An object storage system is a perfect place to keep data that needs storage for a long time. It also works in concert with a tape system if a customer wishes to do so. Why and how you might do that is the subject of this blog post.
An object storage system, by design, stores and retrieves data primarily with its metadata. In contrast to a file system hierarchy, the location of where the object is within the system is irrelevant. What is relevant is the identity of the object, where it came from, what its purposes are, how long to keep it, and how to protect it.
For example, an object might be a video clip of an interview of the latest Super Bowl winner. Bob Costas interviewed the coach, the winning quarterback, the losing quarterback and the MVP in a 4K video format using a two camera setup. Bob Costas’ home network wants to keep this video forever. To do so, it should store the video in at least three places. All of the data about the content becomes metadata stored with the object. That allows us to search for things in a variety of ways. Examples of such searches include show us all the videos of:
- Winning quarterback in 4K format
- Winning quarterback in same interview with MVP
- Anything at the Super Bowl
- Interviews by Bob Costas
Depending on the type of object, the random retrieval speed may be unimportant or paramount. If it is paramount, then a random-access device is most appropriate. This would lead a customer to purchase a purely disk-based object storage system. A disk-based object storage system can also use deduplication and compression, which can make replication easier, as well as save on bandwidth and storage costs.
An object storage system with tape as a component can also do things that a disk-based system can’t do. Never underestimate the bandwidth of a truck full of data tapes. Companies that create significant amounts of data that must be transported to another location find tape very convenient. An object storage system is still helpful in that IT can use the system to store and retrieve the data on tape, making the data more valuable.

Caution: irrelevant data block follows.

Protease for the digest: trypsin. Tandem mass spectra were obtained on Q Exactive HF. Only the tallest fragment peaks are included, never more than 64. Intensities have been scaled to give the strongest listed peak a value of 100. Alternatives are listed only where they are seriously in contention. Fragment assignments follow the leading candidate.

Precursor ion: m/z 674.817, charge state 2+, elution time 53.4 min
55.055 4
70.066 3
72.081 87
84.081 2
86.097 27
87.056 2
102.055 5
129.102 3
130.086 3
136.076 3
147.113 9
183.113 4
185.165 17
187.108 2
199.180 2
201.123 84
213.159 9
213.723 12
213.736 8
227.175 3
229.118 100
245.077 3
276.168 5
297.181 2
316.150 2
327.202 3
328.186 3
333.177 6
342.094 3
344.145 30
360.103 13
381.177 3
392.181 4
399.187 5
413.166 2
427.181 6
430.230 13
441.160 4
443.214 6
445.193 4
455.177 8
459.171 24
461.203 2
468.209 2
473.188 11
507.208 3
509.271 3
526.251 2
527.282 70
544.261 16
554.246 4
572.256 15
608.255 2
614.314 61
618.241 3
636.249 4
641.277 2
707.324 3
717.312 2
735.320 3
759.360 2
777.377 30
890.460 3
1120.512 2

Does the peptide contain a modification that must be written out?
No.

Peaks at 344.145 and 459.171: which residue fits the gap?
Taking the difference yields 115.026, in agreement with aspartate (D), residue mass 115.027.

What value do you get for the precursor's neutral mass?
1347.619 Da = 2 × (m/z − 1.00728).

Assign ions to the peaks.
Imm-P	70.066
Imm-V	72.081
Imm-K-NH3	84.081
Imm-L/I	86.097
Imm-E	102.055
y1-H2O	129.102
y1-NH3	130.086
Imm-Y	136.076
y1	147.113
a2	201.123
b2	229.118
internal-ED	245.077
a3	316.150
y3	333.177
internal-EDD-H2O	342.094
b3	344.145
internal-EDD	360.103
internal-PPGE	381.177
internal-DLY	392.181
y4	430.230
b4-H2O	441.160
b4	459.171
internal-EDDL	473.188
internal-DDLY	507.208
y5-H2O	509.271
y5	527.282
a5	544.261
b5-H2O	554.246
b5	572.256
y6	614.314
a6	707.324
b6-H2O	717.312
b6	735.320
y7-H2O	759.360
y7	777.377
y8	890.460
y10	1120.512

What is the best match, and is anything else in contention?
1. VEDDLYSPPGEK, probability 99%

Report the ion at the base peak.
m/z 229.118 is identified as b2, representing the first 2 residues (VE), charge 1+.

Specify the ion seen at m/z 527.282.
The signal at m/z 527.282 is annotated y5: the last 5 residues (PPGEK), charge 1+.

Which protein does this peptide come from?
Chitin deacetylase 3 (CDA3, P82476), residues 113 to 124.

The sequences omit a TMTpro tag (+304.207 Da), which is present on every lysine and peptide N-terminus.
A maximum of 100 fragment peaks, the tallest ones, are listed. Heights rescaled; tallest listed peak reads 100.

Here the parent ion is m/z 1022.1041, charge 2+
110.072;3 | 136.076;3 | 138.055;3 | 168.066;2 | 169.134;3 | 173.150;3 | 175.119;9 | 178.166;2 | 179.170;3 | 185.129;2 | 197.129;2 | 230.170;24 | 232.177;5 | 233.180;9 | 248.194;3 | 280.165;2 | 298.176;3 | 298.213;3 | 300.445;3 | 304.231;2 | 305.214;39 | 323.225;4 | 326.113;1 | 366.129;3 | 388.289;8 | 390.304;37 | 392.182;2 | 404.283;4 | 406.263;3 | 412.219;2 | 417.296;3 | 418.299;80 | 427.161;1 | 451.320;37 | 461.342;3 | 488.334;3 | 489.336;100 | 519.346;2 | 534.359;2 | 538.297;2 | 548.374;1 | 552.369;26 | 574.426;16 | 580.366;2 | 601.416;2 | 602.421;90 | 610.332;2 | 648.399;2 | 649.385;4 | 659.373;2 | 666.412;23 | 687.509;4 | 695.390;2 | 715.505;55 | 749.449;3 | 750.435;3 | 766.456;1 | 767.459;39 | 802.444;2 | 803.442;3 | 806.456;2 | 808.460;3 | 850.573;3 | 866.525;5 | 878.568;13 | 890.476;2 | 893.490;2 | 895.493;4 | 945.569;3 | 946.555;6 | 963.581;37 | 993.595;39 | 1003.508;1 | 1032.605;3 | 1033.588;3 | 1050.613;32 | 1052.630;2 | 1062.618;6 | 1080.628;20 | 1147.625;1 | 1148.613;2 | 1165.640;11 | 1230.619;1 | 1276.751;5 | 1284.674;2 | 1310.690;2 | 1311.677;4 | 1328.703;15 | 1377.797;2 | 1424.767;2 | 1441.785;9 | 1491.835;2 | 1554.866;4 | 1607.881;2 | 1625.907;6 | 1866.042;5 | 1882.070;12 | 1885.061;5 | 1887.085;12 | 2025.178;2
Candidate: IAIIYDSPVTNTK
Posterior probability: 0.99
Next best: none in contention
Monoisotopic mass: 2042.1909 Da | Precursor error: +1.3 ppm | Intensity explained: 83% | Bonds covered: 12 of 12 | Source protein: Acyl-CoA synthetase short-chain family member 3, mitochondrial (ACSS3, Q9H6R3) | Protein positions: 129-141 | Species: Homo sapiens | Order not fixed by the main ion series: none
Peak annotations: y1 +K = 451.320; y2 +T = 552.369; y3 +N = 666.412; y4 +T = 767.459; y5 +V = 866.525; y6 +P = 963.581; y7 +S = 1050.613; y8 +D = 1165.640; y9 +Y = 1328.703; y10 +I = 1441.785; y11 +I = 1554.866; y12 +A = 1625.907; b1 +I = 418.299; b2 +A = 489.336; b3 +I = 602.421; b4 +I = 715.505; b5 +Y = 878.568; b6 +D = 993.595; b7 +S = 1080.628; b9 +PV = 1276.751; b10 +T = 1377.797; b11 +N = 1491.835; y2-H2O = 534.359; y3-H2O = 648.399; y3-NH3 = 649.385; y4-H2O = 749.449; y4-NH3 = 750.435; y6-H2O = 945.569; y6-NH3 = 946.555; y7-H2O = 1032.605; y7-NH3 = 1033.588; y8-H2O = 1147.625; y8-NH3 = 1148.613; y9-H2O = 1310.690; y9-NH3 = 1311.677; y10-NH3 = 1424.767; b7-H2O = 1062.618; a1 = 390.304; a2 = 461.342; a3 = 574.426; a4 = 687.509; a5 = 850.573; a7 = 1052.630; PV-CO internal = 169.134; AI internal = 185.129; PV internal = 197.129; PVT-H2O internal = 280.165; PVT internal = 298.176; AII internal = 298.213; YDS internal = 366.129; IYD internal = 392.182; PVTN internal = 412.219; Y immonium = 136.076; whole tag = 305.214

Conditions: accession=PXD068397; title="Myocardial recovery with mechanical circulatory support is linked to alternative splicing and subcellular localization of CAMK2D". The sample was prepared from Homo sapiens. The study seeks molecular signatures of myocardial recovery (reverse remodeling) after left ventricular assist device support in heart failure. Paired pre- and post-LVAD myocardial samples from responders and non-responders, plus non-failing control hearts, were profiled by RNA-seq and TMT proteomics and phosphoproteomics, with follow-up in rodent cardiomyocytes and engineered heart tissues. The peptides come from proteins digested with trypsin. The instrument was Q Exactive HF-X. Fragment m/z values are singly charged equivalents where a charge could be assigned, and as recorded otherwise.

A movie shoot with 36 red cameras that can jointly generate a petabyte of data in a single day of shooting is probably not going to use replication to get the data from the movie shoot to the studio – tape is a better fit.
The object storage system will make storing and retrieving the data for long periods of time much easier. Marrying object storage with a tape system can help provide an additional copy for backup purposes at a fraction of the cost of having a second replicated object storage system. But again, it is best to have the Object Store system act as the parent system for both the disk portion and tape portion of the system. Objects on unmanaged tapes are even harder to find than objects left on unstructured filesystems.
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Object storage systems provide a management system for storing and retrieving objects with their associated metadata on both disk and tape. Customers needing a high speed of random-access should store their data primarily on a disk-based system, and customers creating significant amounts of data might find transferring their data much easier via tape. Tape can also act as a secondary copy of the data from the object storage system at a fraction of the cost of the alternatives. As is always the case in IT, your mileage may vary and what is most appropriate for you is up to you.
Dell EMC’s Elastic Cloud Storage (ECS) provides a scale-out object-based platform that can serve as an on/off premise cloud archive for backup, LTR and Near-line workloads. ECS D-Series is their solution to replace tape media, offering unparalleled storage density with 4 and 6PB max raw capacity options. Dell EMC offers the highest possible storage density per floor tile at very cost efficient price levels.